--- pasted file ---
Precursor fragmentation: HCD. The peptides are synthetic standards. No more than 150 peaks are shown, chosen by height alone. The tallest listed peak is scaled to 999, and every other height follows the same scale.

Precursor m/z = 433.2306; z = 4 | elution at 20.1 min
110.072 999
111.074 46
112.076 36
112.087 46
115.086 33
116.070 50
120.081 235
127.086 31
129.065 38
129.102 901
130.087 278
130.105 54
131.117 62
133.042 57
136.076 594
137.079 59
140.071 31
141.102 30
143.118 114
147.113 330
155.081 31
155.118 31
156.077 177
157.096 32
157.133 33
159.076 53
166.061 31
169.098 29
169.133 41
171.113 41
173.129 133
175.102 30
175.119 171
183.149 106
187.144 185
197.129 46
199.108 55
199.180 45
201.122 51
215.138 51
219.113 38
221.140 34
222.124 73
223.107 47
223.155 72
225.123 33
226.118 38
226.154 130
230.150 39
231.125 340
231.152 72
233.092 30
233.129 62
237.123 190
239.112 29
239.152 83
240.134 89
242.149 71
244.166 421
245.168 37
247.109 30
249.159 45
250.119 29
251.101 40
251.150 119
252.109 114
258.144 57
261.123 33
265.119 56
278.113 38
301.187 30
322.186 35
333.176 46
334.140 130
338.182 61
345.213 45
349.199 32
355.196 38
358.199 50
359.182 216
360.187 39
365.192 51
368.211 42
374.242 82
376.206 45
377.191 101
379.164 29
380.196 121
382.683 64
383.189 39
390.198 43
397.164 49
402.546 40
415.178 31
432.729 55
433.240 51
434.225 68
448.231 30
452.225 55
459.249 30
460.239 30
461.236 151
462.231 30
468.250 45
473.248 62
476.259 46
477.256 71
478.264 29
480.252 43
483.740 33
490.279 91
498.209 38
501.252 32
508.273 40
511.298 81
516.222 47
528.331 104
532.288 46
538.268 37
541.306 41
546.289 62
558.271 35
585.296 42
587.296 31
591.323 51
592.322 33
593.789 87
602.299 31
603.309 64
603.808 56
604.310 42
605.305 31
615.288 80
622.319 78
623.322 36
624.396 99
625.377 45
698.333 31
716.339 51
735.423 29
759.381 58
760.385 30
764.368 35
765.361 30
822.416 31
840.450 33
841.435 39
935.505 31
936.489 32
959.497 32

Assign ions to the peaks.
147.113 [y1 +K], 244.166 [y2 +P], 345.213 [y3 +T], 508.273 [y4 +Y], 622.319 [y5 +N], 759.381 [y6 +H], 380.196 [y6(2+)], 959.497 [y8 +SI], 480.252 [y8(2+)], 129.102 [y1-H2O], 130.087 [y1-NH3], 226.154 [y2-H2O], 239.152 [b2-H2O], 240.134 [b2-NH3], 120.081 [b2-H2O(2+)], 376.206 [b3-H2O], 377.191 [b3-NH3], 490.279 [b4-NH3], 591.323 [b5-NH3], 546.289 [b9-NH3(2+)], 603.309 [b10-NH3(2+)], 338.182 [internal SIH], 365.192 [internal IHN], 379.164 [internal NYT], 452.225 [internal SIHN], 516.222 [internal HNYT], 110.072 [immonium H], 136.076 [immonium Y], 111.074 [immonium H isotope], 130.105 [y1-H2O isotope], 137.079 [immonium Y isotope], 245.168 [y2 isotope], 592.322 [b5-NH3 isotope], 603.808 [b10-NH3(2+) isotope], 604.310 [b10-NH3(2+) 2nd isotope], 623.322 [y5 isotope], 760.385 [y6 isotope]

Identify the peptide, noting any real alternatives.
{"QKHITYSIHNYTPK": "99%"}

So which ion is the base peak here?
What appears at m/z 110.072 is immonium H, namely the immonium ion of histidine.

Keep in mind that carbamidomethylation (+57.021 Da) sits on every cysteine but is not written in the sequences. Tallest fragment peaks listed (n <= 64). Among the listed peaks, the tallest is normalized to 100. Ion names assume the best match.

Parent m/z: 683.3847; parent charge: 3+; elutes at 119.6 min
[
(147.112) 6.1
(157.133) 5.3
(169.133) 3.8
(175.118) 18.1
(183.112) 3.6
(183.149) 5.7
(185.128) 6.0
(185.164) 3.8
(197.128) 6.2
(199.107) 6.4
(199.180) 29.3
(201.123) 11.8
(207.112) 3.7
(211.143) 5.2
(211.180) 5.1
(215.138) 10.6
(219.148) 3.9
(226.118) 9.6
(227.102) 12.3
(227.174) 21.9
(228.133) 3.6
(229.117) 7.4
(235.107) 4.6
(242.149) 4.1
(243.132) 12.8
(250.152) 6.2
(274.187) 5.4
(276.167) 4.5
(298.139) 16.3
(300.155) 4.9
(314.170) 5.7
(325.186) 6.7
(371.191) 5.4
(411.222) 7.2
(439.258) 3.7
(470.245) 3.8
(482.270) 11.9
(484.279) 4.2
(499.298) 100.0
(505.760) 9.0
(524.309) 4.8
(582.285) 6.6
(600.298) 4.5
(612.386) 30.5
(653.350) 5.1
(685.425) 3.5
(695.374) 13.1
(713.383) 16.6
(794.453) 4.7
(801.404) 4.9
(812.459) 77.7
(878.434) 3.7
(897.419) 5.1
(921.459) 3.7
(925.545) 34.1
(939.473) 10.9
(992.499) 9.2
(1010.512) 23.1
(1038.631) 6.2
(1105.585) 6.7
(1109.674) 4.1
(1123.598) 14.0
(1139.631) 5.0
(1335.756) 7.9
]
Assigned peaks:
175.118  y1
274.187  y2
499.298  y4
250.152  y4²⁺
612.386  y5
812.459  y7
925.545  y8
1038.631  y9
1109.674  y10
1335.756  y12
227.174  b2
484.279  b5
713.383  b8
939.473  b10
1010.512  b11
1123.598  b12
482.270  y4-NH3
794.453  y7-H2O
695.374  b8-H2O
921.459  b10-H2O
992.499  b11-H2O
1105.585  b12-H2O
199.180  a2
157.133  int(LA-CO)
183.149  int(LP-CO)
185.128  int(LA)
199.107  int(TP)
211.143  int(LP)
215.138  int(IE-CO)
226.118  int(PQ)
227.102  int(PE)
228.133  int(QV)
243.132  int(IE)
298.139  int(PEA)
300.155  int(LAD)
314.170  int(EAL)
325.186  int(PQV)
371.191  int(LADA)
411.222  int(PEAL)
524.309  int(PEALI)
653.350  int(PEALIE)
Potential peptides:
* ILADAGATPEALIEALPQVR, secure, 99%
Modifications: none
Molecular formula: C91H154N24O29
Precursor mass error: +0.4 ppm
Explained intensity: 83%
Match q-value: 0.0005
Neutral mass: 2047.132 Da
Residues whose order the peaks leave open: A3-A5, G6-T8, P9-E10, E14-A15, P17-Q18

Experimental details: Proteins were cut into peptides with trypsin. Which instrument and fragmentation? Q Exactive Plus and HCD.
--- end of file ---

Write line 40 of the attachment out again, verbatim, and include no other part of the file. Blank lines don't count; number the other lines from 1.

199.180 45